Dr. Suzanne B. Phillips

Licensed Psychologist, Psychoanalyst, Diplomate in Group Psychology, Certified Group Therapist, Author, Radio Host and Media Consultant Covering a Wide Range of Psychological Topics

Post: Does Hope Really Make a Difference? Scientific Findings

Almost everyone has some experience with hope: We hope for the best. We hang on to hope. We despair when we lose hope.

It would seem that hope, which is broadly defined as an emotional state that promotes the belief in a positive outcome, is in inherent in human nature.

Reflections of the importance of hope are found in early mythology, religion, philosophy and literature.

Pandora, although forbidden, opened the box given to her by Zeus, and in a moment, all the curses were released into the world and all the blessing escaped and were lost- except one: hope.

“To have faith is to be sure of the things we hope for, to be certain of the things we cannot see.” ― The King James Version of the Bible

“Hope is a waking dream.” –Aristotle

“Where there is no hope, it is incumbent on us to invent it.” -Albert Camus

“Hope is that thing with feathers that perches in the soul and sings the tune without the words and never stops — at all.” -Emily Dickinson

Clearly we need hope, but even as we embrace it we often wonder – Does hope really make a difference? Is it myth, fiction, collective denial?

There is actually increasing scientific evidence that hope changes us psychologically and physiologically – that it makes a difference.

The Psychology of Hope

In his development of the psychology of hope, Charles Synder operationalized the definition of hope as “The sum of the mental willpower and waypower that you have for your goals.”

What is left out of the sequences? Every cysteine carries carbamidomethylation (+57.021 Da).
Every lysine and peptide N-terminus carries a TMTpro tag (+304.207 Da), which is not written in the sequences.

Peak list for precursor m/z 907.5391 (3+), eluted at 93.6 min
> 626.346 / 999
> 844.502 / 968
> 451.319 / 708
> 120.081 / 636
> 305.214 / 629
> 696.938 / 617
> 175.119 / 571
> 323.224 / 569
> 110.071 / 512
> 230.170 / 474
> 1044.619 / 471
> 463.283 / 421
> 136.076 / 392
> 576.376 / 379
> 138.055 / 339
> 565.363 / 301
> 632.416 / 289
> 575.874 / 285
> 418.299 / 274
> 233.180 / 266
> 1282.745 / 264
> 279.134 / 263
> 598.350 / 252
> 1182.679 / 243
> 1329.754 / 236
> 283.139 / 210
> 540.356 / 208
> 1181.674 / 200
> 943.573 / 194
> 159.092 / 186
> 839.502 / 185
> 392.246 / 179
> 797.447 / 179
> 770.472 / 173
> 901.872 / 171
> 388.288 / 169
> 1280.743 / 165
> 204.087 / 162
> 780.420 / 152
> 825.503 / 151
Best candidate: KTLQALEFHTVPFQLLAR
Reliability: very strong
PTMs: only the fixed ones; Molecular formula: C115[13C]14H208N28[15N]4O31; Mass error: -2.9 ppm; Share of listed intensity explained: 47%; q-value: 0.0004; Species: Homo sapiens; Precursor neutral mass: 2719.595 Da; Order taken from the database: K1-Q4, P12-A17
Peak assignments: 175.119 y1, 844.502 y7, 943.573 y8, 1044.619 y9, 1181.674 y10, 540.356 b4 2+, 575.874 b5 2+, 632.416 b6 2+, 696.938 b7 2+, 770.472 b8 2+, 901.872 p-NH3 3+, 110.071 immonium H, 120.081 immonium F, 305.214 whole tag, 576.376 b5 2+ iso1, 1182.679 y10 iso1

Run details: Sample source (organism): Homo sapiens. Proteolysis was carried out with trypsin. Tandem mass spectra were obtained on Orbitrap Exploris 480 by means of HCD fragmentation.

According to Synder, willpower is the mental energy, the emotional drive put toward a goal and waypower represents the conceptualization of mental plans toward the goal. The goal that is hoped for is usually somewhere between impossible and a sure thing.

What is important in this formulation of hope is the consideration of hope as an active and determined choice, not a passive or static position.

  • It resonates with Yael Danieli’s definition of hope when working with those who have faced trauma and loss as “the possibility of future options.”
  • It may be reflected in a person’s decision to put their hope in God and, as such, to believe in the power of pray in the face of pain.
  • It is the reason someone will tolerate pain and suffering if it offers the hope of a better life for their children.

Scientific Findings

  • Drawing upon this formulation, a recent study found hope to be a change mechanism in a group of 146 veterans diagnosed with PTSD who were enrolled in a 6 week residential cognitive processing treatment program.
  • In this treatment, hope was not targeted but was measured at the beginning, middle and end of treatment by the Synder Hope Scale.  The Hope Scale assessed the sense of agency i.e. “ I can pursue my goals” and the belief in pathways i.e. “there are a lot of ways around my problem.”